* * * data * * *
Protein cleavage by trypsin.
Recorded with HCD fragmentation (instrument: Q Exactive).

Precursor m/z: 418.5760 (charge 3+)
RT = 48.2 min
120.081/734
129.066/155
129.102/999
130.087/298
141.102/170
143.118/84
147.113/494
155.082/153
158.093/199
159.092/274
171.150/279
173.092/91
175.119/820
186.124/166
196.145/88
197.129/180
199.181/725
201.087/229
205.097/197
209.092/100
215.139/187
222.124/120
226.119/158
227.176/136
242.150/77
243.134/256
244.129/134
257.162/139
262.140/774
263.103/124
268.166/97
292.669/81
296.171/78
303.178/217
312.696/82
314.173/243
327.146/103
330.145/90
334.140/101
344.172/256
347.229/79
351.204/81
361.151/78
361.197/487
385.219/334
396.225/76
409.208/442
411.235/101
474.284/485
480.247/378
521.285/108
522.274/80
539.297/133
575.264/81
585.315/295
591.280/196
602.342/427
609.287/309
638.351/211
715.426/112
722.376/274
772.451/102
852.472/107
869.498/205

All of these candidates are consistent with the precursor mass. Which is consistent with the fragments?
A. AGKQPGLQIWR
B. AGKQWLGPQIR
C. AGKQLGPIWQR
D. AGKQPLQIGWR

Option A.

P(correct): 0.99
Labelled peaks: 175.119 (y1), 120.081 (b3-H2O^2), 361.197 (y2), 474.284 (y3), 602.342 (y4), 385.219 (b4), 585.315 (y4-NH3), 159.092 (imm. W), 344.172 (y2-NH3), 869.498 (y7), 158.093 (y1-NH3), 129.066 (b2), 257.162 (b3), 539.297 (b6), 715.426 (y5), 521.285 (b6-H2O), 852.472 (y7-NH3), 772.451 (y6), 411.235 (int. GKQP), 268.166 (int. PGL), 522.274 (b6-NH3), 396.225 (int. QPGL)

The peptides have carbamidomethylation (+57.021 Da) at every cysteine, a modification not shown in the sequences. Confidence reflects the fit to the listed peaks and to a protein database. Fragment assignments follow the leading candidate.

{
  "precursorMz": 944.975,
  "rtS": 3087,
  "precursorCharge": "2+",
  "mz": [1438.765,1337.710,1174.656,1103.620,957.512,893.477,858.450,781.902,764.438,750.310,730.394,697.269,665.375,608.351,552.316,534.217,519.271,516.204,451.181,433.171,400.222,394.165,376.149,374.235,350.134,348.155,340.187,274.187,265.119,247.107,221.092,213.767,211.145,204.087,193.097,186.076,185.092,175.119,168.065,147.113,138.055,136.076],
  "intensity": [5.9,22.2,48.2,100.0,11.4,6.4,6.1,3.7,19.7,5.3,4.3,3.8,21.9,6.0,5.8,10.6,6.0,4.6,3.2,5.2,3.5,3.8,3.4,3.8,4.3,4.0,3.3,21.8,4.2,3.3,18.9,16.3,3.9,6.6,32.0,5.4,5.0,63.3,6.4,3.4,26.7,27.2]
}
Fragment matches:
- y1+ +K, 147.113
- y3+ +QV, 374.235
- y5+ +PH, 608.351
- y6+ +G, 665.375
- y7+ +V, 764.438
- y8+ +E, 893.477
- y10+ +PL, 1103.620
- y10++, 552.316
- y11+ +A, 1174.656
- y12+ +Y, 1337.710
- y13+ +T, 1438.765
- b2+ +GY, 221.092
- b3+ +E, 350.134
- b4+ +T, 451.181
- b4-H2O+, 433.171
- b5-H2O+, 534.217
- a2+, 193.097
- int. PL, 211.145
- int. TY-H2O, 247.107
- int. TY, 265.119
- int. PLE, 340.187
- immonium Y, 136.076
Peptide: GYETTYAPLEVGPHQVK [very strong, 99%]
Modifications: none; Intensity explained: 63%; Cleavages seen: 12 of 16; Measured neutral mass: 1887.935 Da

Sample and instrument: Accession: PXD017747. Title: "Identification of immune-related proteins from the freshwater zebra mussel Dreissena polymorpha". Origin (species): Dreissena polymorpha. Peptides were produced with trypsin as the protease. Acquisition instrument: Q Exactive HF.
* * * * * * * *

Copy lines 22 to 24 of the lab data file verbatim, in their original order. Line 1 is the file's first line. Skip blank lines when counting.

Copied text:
201.087/229
205.097/197
209.092/100